Make-up artist: Personal necessities for an on location shoot.

makeup artist

Let me start this post by saying: Hooray for you!  As makeup artists your first on location shoot is a pretty big deal it’s an opportunity many look forward to, I know I do, and it’s very exciting. Glamorous, on the other hand, it probably won’t be. Except for the much loved make up kit painstakingly selected for the big event. You will also need a few personal items. My very first on location job was when I was still studying, I woke up too-frigging-early (call time was 3am), rolled into the clothes we were told to wear (college T-shirt, jeans and black comfortable shoes), grabbed my makeup case (neatly set up by the door the previous night), and my trusty flea- market-bought-Kelly-style-every-day-hand-bag and was on my way. Needless to say your everyday hand bag does not always have the on location adventure necessities. So without much further ado: personal necessities for an on location shoot.

  1. Back pack/ cross body bag:

cross body bag

Even though you will most likely have a lovely shady place to set up for the initial makeup application this area will only be used for a portion of the day. The rest of the day will comprise of you trekking after the action, doing touch ups and the like. Unfortunately dragging your whole make up case with you will be a huge inconvenience.  That is why a handy dandy bag with your personal and touch up necessities will be a huge help.

  1. Anti-bacterial hand wipes:

wet wipws

Working on a multitude of people with a multitude of products can get unhygienic quickly. Not to mention having black eye shadow on your hands, with nowhere to wash it off, trying hard not to make it smudge all over the model/actors face is an unnecessary complication. My solution is anti-bacterial hand wipes.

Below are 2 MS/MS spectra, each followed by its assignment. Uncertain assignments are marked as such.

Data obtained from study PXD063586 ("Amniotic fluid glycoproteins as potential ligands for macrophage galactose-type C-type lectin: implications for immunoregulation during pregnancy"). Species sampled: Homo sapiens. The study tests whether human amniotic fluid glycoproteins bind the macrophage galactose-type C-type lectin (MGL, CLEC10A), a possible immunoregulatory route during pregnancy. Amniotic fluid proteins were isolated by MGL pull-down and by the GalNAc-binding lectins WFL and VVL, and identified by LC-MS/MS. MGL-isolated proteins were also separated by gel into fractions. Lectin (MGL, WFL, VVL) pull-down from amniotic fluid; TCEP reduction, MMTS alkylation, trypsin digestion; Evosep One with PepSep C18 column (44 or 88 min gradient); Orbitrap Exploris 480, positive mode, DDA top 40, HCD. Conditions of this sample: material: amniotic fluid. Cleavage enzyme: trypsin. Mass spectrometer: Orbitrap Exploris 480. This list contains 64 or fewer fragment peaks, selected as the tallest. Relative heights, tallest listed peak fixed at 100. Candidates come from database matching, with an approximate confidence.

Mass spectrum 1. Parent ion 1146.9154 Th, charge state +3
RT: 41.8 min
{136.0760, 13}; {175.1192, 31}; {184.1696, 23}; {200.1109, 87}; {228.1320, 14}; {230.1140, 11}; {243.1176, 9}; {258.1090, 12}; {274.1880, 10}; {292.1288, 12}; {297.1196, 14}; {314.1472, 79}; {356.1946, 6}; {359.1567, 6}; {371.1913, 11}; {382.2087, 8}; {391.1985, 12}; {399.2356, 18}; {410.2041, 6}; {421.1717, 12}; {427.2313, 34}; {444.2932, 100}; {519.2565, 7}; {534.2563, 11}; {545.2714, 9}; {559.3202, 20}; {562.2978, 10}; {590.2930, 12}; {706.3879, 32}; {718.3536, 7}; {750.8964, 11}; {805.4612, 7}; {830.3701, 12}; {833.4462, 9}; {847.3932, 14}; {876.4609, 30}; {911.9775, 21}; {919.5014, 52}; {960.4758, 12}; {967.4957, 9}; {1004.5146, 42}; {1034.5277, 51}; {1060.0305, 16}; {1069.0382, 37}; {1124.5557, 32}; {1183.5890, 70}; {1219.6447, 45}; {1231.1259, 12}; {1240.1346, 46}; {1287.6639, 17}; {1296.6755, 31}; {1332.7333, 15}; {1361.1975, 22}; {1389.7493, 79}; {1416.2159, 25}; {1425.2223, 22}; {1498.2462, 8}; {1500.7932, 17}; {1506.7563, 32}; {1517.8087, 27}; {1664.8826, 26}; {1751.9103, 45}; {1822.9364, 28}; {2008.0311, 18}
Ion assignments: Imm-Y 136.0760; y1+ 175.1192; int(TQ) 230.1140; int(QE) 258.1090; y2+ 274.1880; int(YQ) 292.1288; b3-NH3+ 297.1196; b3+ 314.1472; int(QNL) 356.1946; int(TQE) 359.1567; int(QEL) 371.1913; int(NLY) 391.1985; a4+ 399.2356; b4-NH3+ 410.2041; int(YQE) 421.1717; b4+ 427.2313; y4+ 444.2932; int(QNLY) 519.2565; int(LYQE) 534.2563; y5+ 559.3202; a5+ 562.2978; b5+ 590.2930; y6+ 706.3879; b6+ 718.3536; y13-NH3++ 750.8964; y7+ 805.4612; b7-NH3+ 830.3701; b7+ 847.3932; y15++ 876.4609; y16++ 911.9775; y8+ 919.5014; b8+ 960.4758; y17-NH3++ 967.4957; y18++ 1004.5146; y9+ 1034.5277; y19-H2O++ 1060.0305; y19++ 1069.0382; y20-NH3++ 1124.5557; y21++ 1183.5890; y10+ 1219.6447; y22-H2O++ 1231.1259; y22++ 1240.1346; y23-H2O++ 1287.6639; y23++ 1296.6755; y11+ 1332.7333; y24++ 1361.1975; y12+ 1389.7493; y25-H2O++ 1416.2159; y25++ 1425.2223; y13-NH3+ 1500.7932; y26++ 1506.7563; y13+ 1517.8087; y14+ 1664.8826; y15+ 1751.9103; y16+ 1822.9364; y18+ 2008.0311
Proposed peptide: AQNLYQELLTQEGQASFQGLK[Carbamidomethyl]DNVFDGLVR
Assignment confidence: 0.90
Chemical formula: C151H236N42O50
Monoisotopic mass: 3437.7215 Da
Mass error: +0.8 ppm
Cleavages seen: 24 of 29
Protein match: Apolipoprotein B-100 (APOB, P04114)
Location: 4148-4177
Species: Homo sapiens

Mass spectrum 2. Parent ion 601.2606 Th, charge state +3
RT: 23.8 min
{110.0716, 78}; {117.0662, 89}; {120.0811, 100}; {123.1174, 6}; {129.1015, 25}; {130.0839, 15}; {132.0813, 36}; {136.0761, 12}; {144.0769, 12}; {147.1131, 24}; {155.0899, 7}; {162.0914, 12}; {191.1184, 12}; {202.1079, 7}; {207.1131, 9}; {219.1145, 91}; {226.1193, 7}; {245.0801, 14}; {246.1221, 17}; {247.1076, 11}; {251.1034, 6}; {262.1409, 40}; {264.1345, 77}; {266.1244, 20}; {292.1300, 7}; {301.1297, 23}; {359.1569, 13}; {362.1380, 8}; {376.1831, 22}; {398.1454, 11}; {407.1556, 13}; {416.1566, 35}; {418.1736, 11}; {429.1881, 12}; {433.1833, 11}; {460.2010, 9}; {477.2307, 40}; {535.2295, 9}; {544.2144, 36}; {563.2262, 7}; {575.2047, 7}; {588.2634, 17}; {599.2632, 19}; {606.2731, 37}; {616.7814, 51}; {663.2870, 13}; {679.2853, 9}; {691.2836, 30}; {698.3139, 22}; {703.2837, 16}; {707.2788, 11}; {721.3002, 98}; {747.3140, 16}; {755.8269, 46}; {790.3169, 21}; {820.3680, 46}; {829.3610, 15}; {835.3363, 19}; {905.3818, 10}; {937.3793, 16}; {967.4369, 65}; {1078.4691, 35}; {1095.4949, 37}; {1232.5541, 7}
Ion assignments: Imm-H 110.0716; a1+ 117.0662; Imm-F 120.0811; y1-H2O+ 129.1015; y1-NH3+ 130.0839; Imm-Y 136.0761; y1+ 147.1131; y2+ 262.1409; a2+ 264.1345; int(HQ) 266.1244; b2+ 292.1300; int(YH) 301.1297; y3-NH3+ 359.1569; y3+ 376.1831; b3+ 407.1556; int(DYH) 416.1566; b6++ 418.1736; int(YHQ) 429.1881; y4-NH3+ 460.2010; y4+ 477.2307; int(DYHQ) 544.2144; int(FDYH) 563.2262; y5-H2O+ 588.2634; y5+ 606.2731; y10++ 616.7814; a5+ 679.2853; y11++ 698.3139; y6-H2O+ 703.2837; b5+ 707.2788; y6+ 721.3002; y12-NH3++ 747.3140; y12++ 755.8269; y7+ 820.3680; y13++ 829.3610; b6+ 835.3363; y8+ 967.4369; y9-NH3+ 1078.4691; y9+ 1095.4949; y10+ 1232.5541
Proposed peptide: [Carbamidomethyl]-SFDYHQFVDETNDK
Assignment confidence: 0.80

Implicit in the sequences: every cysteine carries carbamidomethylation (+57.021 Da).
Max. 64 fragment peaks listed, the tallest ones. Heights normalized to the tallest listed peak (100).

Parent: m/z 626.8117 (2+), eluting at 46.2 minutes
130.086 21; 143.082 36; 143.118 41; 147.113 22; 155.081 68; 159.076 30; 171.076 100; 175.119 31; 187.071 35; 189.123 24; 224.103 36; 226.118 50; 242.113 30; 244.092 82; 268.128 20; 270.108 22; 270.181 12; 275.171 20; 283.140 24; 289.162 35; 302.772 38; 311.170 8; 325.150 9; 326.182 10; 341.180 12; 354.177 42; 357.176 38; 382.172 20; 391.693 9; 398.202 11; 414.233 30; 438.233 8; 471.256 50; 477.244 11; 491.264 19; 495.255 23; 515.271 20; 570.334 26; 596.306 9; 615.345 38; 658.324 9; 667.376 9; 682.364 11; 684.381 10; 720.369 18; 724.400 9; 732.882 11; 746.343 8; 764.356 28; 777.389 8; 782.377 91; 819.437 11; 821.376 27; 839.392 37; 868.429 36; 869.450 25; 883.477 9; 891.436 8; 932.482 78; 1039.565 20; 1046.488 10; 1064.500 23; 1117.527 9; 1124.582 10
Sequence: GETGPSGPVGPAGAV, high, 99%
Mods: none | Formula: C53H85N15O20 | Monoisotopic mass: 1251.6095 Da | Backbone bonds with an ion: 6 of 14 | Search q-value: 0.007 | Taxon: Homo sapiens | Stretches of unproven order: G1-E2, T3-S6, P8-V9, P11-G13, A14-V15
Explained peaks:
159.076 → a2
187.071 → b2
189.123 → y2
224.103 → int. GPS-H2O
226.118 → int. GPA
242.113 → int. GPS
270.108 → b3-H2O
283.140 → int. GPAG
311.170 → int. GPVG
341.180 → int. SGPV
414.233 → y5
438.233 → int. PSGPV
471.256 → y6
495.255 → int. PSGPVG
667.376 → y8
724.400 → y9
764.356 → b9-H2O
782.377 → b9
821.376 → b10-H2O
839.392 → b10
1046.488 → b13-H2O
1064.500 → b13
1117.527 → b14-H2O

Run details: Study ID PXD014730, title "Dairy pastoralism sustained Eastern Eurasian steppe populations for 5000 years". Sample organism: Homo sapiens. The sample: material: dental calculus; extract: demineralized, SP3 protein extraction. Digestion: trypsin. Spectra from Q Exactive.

1. Zip-lock bag:

zip lock bag

For those used hand wipes and miscellaneous rubbish that always floats about.

  1. Plasters/Band-aids:


Accidents always happen at the worst times! One thing that is both unhygienic and downright dangerous is an open wound when you work in close contact with a lot of people. Always take plasters.

  1. Finger cots/latex gloves:

latex gloves

Second line of defense if the untimely wound happens to be on your fingers.

  1. Water bottle:

Merchandise Water Water Bottle Product Bottle

Running around all day can easily lead to dehydration, and in the hustle and bustle of an onset environment it’s easy to forget to drink your eight cups a day. Having a water bottle in your bag, acts as a reminder to enjoy your favourite refreshment.

  1. Easy snacks:


Even though there is normally on set catering the days are more often than not super long with long stretches between meals. Except for the risk of feeling light headed it is difficult to maintain a level of professionality when one is hangry. You can take whatever you like the main thing to remember is it should be as convenient and easy to eat as possible.

  1. Mints/ mouth sprays:


For that after lunch or after snack breath.

  1. Sunscreen:


When the shoot is out doors it is important to stay protected from the sun.  I ALWAYS take SPF50 and reapply constantly to protect from a painful sunburn or worse . . . wrinkles!

  1. A foldable hat:


A hat is sometimes a bold fashion statement, or a cute accessory. In my case it is a hideous farmer John style contraption with a string under the chin. What it lacks in appearance it has more than made up for in practicality. Except for the obvious benefit of protecting your skin from the sun, it also shields your eyes (because who can do their best work when they are squinting) and has even helped keep a light drizzle from my face. Foldable so that it can be stashed in the bag without running the risk of being crushed.

Bonus: Tissues or toilet paper:


Because  . . . Porta potty’s!


I hope this post was helpful and informative. Please let me know what your on-set necessities are in the comment section down below.

Good luck.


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